Rollerblading Into the Sunset
My eulogy to my dad at his memorial on 4/9/17.
When I was five years old my dad taught me how to rollerblade. We had gone rollerblading before that, but he had just held me in his arms, which if you want to think of something cute think about my young handsome dad, sporting all neon, his favorite color, which is why I’m wearing it today, carrying me as he zoomed down the bike path in Santa Monica. He took me to Debbie Merrill’s class in Venice. This was the early 90’s and my dad was the hippest most style conscious man around, (obviously this never changed), so we were going to the best. According to Debbie’s yelp she taught Christopher Meloni, Steve Martin and our current president. The first thing I learned in Debbie’s class was how to fall. When rollerblading, to fall correctly, you fall on your knees and then on your wrists, all padded up of course. My dad watched as I fell over and over. To learn how to fall correctly, I would repeatedly have to do it. I remember going up to him and begging to stop, but he refused. He wanted me to learn how to fall. He later told me it was the hardest thing he had to do to watch the people you love hurt themselves over and over. But he would not let me leave until I learned to fall correctly. And I did. This moment defined who my dad was, disciplined, emotional, and unafraid to sport some neon.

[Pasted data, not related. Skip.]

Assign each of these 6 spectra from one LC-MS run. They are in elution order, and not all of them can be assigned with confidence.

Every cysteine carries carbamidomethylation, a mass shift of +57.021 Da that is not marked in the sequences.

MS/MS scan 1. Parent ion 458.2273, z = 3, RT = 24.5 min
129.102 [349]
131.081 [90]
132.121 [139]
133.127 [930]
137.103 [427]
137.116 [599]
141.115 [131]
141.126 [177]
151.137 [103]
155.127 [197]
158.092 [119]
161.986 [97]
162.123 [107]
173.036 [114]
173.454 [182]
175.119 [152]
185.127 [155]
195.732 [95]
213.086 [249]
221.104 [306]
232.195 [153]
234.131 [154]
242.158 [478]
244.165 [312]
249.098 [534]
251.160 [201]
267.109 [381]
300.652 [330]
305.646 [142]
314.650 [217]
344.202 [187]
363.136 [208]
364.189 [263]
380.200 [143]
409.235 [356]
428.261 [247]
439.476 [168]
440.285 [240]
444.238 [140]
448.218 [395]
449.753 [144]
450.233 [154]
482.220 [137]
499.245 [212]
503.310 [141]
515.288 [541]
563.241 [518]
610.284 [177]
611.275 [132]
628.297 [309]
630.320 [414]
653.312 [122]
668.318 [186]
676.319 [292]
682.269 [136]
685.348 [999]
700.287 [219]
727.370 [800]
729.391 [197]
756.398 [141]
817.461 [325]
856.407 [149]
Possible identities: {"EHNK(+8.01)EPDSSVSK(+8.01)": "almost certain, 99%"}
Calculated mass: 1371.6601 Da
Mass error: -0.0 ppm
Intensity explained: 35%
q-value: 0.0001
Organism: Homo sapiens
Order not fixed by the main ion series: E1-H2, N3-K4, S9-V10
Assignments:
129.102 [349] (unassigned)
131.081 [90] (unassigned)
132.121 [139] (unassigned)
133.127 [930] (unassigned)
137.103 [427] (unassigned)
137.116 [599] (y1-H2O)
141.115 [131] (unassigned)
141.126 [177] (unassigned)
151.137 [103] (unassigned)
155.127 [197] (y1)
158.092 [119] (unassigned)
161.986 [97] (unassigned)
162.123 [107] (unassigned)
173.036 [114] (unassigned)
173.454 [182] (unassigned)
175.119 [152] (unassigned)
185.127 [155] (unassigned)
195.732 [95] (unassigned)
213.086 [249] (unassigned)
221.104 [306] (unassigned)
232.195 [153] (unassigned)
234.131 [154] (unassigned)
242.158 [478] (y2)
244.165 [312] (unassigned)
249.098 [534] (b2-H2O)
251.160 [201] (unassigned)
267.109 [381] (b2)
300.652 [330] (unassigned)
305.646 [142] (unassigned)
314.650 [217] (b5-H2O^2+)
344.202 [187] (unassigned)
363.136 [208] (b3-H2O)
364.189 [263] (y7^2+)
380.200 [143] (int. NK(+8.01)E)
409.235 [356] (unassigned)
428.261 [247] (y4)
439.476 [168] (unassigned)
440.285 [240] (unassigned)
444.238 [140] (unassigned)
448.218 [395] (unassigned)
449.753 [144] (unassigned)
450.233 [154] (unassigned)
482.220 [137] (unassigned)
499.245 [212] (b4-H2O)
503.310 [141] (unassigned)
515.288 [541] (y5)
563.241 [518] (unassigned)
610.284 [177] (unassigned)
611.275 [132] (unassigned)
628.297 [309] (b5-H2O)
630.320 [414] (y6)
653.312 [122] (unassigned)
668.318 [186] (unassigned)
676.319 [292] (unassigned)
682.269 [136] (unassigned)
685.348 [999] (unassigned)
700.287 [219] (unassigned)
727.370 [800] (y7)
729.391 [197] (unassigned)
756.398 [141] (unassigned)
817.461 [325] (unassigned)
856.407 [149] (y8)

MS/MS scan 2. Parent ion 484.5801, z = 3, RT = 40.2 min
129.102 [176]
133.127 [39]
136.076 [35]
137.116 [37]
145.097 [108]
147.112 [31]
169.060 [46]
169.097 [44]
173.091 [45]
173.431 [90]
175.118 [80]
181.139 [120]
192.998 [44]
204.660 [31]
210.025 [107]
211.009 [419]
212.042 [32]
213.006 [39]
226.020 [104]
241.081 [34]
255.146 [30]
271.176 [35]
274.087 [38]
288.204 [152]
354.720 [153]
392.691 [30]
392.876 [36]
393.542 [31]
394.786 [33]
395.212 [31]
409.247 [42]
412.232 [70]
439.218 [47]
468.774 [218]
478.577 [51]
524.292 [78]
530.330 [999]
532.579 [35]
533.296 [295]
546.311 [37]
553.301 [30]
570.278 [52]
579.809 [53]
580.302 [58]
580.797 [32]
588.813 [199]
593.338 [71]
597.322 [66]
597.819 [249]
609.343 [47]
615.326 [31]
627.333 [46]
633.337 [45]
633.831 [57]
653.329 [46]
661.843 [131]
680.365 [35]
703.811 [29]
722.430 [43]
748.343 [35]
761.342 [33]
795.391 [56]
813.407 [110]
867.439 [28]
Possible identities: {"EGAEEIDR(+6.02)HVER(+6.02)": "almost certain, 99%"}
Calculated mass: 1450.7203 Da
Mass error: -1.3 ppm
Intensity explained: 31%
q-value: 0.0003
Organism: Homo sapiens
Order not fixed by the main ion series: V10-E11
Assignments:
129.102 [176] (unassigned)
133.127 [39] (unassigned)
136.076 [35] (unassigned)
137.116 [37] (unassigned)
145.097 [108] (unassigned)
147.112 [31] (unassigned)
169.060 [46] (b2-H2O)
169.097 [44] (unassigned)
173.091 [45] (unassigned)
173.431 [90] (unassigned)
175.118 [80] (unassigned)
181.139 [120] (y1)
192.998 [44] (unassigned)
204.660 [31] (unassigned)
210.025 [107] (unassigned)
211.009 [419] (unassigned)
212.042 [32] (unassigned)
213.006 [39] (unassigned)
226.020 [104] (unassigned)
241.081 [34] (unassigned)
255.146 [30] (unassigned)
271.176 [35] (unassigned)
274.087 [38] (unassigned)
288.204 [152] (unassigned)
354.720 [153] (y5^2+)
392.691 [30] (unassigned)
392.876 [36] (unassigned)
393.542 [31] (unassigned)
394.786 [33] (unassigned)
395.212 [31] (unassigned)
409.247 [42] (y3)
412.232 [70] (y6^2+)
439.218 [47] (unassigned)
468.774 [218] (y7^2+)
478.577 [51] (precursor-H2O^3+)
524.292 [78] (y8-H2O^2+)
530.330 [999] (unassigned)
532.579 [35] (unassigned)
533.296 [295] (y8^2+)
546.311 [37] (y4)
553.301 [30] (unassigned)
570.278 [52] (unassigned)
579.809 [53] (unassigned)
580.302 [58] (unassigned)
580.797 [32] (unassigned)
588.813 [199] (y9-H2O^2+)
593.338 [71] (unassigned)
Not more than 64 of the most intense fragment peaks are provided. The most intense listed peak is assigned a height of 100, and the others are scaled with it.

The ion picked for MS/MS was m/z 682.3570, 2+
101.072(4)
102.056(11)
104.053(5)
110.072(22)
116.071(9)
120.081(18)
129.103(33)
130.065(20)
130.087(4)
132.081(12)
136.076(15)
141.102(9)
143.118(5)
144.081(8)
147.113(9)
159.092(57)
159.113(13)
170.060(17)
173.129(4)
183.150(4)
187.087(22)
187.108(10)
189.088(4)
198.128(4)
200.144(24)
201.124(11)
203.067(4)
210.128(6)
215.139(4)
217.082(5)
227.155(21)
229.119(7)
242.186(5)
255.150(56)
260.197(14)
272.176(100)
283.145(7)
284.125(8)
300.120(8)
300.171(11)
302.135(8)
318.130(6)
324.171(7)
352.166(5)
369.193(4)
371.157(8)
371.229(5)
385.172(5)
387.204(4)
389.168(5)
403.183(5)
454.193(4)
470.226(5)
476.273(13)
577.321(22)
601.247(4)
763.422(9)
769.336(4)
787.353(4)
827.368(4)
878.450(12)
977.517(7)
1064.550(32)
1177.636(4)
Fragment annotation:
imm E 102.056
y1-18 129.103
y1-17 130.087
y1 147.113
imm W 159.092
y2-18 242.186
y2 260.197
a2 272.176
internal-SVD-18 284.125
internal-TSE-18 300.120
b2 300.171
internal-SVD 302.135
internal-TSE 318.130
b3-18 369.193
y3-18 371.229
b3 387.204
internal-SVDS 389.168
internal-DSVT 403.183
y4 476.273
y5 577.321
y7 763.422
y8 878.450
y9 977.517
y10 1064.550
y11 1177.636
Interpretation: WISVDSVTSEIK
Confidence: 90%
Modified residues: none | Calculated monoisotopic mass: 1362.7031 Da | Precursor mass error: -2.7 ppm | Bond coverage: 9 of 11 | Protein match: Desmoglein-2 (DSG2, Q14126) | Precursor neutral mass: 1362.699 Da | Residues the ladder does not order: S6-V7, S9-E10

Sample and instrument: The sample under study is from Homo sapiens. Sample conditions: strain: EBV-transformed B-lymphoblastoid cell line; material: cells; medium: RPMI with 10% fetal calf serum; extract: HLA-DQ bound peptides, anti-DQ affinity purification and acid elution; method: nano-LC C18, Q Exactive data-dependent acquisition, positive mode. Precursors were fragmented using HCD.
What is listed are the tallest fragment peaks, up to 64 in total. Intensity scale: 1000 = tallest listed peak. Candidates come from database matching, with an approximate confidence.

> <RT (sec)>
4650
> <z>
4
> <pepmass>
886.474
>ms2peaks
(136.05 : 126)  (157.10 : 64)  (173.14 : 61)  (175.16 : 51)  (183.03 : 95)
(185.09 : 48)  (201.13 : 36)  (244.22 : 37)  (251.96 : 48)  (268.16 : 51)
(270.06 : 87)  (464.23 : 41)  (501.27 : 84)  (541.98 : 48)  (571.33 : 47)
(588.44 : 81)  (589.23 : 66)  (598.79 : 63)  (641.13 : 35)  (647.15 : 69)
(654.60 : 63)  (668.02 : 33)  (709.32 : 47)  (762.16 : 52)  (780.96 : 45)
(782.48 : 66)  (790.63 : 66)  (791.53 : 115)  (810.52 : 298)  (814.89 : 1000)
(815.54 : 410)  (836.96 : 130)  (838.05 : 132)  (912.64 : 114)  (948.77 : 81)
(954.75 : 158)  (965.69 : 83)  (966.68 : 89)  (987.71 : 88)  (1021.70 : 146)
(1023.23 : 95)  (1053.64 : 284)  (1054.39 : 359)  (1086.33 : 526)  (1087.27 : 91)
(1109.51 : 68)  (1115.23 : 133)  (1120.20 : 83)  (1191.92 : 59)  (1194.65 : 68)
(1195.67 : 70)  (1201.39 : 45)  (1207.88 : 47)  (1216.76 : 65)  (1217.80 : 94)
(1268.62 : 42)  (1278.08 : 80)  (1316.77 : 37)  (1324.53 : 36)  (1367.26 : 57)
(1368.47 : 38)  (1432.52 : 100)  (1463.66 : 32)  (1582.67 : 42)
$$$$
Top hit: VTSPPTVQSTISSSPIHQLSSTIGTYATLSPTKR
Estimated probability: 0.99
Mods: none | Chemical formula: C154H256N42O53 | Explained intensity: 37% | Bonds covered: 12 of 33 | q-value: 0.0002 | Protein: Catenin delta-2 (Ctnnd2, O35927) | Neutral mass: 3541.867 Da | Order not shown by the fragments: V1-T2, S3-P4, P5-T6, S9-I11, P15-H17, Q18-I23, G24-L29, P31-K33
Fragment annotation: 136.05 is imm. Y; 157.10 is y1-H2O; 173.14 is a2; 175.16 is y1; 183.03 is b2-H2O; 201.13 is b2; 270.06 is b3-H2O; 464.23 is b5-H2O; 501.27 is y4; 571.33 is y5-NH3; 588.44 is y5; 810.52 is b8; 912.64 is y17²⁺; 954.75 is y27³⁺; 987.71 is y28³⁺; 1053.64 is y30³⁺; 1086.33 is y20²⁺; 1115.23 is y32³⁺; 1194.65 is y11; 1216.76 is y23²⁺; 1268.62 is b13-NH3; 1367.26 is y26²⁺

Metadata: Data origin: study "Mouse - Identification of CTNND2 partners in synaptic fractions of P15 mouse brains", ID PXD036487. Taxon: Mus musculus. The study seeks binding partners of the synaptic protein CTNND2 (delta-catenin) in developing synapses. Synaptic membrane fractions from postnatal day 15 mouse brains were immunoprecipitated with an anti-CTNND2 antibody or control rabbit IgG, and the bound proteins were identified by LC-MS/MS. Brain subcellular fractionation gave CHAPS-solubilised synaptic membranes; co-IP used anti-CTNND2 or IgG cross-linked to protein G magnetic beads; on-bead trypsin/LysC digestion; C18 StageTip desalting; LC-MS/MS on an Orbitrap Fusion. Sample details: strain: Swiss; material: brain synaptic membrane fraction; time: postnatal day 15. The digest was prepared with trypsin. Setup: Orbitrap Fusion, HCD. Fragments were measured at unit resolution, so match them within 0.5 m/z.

Rollerblading became our sanctuary. No matter how tumultuous things were between us we always found peace on the stretch of bike path between Venice and Malibu. It’s apt that when we discovered my dad’s cancer was the last time we went rollerblading. It was Father’s Day 2014. We were both obviously wearing neon yellow and my dad was having trouble keeping up with me as we skated the rose bowl. My dad was always able to outpace me, but he was incredibly winded. He had struggled with pneumonia earlier in the year and we didn’t know what was holding him back. Later, after a biopsy we learned he had lung cancer. It felt like such a betrayal to me. My dad and I had loved each other fiercely, but often contentiously and in 2014 I felt like we were finally in sync. Now I was losing him?
But, what followed was a journey for both of us. I went with my dad as he had part of his lung removed. And after when he had chemo, I happened to be unemployed and went with him to every session. It was an important time that we got to spend together. We got to know the nurses at the hospital. Watched the TV series Fargo and really got to spend some quality time together. And even at the end he would make jokes at the hospital. Any time someone asked who was president he would say, “I don’t want to talk about it.” Or “I wish it was Obama’s third term.” During the last few years, I learned to appreciate my dad in all his complexity.
If you didn’t know him my dad was a man of great contradictions. A man who grew up fighting bullies, but as an adult used his brain to solve other people’s emotional problems. A man of taste who’s favorite drink was Schramsberg champagne and who’s other favorite drink was orange soda. He loved Eminem and the musical Legally Blonde with enough fervor to make both his ringtones. He was a man who loved Dr. Strangelove, but also loved the movie Burlesque without irony. He was the perfect mix of high and low art. But there was something that he was consistent about and that is his love for me.